Last week, Apple became the first US company to be valued at $1 trillion by market capitalisation, thanks in part to its relentless control over money as well as its impact in the technology market. It turns out that the firm has appealed its tax assessments nearly 500 times in the past 14 years, with its latest arguing that the buildings within its headquarters are valued at just $200, therefore warranting a tax reduction.
Apple’s latest effort matches other companies in Silicon Valley, who are trying to convince governing bodies that the equipment it uses are worth a lot less than tax assessors have reported. Although this includes lab equipment and computers, The San Francisco Chronicle states that Apple is arguing that its $1 billion-valued Apple Park in Cupertino and other million-dollar valued properties are actually worth $200 each.
This is the latest in Apple’s relentless battle with taxes, with 489 tax disputes under its belt since 2004. The aim, according to Apple, is to claim back as much as it can from the $8.5 billion in property value it has contested over the years.
“The megacorporations have enough resources and money to wear a county down to lower their taxes by appealing, appealing, appealing,” Contra Costa County assessor Gus Kramer told the publication. “How much will a company pay in attorneys’ fees and expert witnesses for a potential payday of $100 million? They’ve spent millions, but there’s millions at stake.”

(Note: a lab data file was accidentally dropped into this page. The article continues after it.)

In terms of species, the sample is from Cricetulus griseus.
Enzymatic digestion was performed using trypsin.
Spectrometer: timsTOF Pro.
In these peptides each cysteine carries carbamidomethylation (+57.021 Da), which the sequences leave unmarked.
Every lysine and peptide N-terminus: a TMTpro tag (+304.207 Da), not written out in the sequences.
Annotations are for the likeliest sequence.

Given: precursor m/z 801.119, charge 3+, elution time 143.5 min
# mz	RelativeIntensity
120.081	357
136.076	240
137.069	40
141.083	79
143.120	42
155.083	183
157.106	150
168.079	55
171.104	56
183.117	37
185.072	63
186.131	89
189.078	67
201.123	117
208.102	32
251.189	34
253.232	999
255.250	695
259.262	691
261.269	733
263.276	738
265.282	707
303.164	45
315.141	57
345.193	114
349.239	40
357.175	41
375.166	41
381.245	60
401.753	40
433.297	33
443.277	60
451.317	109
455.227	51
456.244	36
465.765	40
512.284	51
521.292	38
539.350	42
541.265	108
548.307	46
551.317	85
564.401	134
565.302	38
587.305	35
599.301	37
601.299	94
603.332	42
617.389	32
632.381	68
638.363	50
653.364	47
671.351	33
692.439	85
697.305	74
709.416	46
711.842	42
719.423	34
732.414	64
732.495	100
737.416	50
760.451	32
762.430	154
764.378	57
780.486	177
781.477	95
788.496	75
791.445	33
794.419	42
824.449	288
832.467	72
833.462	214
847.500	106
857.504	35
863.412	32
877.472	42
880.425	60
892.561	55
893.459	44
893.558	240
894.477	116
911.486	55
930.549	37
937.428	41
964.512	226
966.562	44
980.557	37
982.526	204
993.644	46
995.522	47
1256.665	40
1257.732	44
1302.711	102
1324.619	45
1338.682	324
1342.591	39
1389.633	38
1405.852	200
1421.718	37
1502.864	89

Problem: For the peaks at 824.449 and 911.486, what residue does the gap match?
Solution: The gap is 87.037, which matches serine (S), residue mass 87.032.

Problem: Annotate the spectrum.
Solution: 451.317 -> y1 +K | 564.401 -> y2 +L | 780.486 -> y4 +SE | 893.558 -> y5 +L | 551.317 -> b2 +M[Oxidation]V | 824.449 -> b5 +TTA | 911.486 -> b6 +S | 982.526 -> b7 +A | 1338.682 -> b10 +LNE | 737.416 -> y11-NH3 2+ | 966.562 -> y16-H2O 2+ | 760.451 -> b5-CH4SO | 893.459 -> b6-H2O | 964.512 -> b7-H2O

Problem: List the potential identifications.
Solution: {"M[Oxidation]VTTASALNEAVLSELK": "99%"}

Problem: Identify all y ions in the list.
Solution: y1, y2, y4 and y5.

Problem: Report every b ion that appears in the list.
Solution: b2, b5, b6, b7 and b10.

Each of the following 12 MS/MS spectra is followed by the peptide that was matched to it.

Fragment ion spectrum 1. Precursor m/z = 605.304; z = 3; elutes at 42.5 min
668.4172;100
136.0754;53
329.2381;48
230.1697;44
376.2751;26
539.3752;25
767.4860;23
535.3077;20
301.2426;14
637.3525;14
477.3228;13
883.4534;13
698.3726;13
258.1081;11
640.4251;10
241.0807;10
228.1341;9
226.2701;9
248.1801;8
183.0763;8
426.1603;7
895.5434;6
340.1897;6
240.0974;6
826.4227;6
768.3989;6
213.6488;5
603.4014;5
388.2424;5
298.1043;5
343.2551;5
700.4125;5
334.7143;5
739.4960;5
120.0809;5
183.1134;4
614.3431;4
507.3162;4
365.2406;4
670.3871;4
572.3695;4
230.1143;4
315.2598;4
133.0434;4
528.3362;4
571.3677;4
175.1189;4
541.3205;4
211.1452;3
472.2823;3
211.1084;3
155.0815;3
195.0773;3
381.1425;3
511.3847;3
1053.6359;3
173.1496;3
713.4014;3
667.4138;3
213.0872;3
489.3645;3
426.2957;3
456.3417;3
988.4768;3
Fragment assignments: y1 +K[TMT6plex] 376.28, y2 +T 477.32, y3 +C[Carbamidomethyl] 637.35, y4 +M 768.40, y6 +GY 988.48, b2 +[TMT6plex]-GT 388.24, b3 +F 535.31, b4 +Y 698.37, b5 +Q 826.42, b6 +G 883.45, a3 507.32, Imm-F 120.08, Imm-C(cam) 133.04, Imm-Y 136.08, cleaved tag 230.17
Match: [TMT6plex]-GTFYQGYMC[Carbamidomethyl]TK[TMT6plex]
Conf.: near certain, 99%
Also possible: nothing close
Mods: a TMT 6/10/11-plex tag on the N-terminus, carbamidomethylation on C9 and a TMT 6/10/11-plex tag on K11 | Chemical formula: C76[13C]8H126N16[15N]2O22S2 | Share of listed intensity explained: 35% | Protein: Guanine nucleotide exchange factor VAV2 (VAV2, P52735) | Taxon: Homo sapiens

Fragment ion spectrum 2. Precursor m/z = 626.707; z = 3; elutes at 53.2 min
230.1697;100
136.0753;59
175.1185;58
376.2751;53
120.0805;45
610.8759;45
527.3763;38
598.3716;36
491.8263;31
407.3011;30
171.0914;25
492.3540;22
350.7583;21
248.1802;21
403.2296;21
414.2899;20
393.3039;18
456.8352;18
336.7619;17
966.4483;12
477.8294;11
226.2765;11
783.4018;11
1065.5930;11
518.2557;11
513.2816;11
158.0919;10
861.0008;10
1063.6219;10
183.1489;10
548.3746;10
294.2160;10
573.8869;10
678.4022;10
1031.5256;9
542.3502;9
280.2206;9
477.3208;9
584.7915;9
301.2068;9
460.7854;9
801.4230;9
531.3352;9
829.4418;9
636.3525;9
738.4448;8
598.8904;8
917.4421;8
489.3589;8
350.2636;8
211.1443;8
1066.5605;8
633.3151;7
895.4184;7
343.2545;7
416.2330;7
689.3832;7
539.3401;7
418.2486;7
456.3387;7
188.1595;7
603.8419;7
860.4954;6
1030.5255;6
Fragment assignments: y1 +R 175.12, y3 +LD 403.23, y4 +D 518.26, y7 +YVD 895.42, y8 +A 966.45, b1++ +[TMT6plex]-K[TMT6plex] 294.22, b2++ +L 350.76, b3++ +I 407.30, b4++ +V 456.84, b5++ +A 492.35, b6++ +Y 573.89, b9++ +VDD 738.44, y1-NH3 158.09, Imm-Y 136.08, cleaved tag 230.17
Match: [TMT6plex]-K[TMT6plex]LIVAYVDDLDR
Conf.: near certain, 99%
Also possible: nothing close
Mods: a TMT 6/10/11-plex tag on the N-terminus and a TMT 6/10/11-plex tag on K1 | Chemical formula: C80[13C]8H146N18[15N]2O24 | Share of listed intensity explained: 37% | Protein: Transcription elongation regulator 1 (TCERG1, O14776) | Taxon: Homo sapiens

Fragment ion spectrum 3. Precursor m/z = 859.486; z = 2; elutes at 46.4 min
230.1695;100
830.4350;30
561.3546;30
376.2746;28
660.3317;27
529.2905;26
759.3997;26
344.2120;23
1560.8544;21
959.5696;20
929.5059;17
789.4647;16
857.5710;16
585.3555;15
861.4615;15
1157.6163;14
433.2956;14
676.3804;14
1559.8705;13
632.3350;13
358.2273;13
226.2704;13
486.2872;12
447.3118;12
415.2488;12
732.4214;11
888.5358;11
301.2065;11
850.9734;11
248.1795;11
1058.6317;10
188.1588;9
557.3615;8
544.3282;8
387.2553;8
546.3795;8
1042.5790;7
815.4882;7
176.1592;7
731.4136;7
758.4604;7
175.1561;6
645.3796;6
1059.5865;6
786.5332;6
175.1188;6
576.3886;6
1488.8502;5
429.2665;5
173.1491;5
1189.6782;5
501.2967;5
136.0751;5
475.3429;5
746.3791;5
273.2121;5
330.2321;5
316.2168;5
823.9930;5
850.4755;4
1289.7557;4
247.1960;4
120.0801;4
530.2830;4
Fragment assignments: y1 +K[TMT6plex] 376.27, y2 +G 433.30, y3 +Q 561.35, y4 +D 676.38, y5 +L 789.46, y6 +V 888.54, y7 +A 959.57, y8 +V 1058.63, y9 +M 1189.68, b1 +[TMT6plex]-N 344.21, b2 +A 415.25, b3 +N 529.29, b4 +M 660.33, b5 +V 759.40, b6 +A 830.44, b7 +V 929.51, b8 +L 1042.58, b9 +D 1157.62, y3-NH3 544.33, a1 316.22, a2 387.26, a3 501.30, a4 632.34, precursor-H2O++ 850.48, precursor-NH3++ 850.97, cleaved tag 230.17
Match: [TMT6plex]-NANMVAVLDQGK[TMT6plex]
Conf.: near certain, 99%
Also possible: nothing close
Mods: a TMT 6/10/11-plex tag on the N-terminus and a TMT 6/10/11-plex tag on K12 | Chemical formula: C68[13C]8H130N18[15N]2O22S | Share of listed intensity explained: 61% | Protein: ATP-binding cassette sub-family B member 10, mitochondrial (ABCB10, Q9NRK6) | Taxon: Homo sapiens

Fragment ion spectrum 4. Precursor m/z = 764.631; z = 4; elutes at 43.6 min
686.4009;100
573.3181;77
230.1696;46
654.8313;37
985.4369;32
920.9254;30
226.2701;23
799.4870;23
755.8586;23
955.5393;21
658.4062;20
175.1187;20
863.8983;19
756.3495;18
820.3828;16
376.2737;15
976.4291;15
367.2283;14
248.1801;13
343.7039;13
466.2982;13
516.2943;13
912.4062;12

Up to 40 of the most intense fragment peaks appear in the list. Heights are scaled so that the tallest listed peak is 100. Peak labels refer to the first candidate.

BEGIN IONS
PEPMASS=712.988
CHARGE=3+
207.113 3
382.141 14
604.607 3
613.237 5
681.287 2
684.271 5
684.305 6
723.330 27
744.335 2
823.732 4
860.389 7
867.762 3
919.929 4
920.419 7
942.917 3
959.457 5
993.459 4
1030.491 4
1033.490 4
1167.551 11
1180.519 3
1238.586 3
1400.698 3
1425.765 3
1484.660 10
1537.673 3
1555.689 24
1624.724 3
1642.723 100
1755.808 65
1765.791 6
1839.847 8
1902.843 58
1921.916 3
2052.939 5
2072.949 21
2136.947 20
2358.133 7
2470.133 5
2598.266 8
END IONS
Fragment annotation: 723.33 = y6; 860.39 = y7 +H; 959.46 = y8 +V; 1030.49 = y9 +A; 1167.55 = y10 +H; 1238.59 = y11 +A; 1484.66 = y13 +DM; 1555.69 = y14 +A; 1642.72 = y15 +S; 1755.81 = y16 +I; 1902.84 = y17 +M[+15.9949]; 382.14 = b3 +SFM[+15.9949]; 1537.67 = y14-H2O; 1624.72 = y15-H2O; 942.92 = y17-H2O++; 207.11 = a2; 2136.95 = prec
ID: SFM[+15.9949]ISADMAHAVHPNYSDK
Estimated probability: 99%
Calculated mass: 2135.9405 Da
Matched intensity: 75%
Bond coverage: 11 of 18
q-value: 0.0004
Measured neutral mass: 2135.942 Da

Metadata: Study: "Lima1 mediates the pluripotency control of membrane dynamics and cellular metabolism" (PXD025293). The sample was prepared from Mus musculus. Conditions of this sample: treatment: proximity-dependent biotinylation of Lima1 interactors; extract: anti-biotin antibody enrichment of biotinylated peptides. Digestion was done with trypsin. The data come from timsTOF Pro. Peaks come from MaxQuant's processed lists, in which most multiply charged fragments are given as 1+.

Having paid $56 million in taxes in the 2017-2018 fiscal year, Apple will still remain the largest tax payer in Santa Clara County, however a win in its case could see millions of dollars in back pay funnel from the County. Apple will be joined in its efforts against the County by Genentech and Walgreens, who have disputed 653 and 60 assessments each, worth $19bn and $2.2bn in property value respectively.
KitGuru Says: Given Apple’s track record, this isn’t too surprising, although it is far from the only firm indulging in aggressive tactics to improve its bottom line. That being said, attempting to reduce the estimation from billions to hundreds does seem a bit of a gross underestimation by any standard.